He's another one who has had a huge influence on so many of us. Have you read up on occasionalism by Whitehead? McKenna turned me on to it and I agree with him: it is the "bee's knees" (as he says). It is an important component of my overall philosophy now. There is actually a similar rabbithole one can get lost in back in medieval times through the Persian philosopher Al-Ghazali. Bit different because it is in an Islamic context but it also leads to an occasionalist experience.

Started listening to Erik Davis last night. Nice to hear him speak. Still not as good as techgnosis, in my humble opinion (and still way too pro-california) but a good informative listen, nevertheless. Thanks again for sharing such good quality

Process philosophy is not easy to catch at first, at least for me, until I came to realize that Whitehead was talking about a philosophy of organisms -- which are not logical or mathematical. Organic lifeforms adhere to an unfolding of processes. His conception of science is a century ahead of other physics. Except I think David Bohm got it.

McKenna took a form of that philosophy and emphasized novelty. This makes sense from the stoned point of view but I actually find more truth in Whitehead. It's good stuff.

Refreshing my memory I see that the same ideas also lead back to Leibniz and the great monad. Love that.

For me it was AlienDreamTime as well.

can't remember what it was to be honest.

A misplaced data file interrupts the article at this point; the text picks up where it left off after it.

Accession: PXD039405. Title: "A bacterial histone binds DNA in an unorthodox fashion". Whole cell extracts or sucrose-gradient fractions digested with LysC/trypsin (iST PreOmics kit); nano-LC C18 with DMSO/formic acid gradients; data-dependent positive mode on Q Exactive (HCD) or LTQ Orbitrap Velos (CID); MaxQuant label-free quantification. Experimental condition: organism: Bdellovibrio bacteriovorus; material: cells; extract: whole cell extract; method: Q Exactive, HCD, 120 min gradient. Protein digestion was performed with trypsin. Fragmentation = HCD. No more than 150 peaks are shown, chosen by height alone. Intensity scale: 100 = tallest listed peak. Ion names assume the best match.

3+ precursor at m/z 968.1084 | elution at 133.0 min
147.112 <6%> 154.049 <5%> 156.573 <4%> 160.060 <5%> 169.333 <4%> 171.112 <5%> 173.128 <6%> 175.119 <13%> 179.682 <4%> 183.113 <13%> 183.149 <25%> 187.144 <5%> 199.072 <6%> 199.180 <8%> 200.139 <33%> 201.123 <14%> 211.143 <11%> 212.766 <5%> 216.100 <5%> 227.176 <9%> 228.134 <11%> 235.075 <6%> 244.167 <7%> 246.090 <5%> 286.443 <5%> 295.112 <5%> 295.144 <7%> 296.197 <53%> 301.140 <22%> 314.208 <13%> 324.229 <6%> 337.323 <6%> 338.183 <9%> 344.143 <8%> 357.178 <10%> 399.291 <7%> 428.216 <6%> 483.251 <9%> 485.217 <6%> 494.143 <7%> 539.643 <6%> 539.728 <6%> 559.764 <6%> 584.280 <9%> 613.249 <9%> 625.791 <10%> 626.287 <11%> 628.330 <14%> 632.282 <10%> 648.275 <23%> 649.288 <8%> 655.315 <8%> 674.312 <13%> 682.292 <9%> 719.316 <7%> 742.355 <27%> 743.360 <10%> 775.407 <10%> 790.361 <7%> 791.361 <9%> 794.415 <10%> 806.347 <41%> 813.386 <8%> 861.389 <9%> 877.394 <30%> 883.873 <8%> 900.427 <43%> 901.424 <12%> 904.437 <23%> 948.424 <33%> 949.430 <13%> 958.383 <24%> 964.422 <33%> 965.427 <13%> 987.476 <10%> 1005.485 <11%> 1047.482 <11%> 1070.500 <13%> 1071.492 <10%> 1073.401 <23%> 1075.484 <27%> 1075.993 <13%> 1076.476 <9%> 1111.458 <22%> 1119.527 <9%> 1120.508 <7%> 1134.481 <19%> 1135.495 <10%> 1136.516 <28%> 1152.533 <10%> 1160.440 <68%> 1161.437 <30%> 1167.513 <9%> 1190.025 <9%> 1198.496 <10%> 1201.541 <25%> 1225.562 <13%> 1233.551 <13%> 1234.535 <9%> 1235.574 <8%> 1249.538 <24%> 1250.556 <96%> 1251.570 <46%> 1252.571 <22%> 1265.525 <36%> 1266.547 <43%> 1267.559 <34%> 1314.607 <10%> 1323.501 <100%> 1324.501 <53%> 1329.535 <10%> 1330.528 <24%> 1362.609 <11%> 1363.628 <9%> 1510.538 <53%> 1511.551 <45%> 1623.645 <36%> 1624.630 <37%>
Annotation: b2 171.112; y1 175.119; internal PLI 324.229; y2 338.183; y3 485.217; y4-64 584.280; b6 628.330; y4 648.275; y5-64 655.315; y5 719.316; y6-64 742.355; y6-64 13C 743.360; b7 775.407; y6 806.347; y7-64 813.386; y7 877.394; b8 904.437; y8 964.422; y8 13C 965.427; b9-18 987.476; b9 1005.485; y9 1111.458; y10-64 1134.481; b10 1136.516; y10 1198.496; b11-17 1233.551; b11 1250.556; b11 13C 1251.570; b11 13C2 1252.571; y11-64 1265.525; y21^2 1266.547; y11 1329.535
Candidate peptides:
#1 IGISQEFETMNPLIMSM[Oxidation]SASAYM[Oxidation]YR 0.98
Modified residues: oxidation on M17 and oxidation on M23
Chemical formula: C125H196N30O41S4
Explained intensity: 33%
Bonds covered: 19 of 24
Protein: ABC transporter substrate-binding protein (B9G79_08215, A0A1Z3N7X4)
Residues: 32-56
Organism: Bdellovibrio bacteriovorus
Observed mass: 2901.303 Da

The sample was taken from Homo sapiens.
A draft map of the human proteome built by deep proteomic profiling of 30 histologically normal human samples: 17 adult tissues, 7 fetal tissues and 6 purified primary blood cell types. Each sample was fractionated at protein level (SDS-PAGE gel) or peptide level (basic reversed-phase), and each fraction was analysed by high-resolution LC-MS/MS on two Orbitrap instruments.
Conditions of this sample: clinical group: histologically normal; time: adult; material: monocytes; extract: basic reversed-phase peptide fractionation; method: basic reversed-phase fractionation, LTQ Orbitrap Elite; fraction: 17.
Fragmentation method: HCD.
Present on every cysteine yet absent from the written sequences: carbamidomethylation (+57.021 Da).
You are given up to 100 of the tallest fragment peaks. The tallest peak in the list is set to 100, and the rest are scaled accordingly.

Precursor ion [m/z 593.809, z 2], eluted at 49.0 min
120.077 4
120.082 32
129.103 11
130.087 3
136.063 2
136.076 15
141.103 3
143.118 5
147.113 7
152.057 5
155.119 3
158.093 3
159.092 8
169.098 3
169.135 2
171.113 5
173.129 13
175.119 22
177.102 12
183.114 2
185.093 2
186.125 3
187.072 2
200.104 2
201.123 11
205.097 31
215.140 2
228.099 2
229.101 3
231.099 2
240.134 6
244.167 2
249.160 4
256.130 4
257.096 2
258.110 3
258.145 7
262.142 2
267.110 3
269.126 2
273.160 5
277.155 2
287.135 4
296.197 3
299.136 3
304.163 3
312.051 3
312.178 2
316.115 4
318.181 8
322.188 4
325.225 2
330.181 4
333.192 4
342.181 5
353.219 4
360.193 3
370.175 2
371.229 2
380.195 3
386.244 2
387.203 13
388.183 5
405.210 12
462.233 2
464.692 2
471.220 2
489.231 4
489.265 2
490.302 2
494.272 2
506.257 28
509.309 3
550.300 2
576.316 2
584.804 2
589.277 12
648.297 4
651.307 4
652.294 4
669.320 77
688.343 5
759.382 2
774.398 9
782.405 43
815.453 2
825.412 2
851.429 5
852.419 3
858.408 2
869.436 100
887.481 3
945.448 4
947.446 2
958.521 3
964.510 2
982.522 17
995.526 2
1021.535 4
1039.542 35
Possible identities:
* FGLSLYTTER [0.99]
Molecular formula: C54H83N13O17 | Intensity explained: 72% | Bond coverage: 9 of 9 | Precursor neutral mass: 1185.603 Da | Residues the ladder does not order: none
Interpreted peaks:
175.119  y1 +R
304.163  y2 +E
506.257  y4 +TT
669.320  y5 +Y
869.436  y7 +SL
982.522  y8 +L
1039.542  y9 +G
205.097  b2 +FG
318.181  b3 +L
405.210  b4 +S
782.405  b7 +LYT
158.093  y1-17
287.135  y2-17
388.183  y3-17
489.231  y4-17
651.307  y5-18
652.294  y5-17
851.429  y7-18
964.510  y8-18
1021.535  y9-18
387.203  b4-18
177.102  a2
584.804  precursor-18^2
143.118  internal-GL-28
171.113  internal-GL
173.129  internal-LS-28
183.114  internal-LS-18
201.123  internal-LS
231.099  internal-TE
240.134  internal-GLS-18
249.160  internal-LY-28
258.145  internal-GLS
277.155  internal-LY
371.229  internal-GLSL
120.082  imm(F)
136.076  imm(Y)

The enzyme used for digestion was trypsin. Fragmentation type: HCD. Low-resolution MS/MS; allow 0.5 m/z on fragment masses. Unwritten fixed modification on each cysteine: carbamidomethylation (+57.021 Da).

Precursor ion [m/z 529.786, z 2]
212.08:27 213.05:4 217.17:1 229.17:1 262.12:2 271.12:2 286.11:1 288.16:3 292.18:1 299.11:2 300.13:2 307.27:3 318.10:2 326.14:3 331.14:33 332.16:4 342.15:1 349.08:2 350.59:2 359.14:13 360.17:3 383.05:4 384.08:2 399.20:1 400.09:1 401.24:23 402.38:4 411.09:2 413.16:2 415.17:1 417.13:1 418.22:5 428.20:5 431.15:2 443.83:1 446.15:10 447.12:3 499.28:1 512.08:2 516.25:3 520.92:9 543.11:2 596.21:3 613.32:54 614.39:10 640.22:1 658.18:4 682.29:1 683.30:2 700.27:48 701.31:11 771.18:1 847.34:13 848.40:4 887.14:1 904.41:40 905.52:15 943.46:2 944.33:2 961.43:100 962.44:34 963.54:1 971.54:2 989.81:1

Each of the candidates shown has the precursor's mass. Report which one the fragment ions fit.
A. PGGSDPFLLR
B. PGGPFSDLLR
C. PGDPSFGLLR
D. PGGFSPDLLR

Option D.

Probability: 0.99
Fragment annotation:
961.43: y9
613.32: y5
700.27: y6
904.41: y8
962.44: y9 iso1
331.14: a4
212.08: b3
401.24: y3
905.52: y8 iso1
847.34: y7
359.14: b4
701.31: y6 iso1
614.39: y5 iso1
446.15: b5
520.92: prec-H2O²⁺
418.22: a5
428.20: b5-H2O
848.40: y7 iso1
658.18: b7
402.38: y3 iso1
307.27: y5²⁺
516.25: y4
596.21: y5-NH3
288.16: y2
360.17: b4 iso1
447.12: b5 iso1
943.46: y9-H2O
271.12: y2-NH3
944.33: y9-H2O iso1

but just downloaded his audio and video collections
Being prone to psychadelics i find other people experiences very interesting, and he's quite an interesting guy.
about twice or maybe three times a year me and a very close group get together and have a groovy experience adn we allk have our trip,, some parts shared, some parts just to ourselves but it's an incredibly close experience. intimate in it's way.
listening to articulate people's recollections and impressions of their journeys are always interesting and the also what they take from it.
not that i agree or disagree.. it's not that kinda thing. it's just very interesting to hear people that can.
I find that really when i try to explain it i can't really unless it was one of the four of us that trip together.
I always find myself calmer and more grounded afterwards

You wrote: "I always find myself calmer and more grounded afterwards"
That is so true!
If you like Philip K Dick I recommend McKenna's afterword which appeared in the book "In Pursuit of Valis: Selections from the Exegesis [of Philip K Dick]"

i think i pretty much have the works of Dick of audiobook so i'll check there.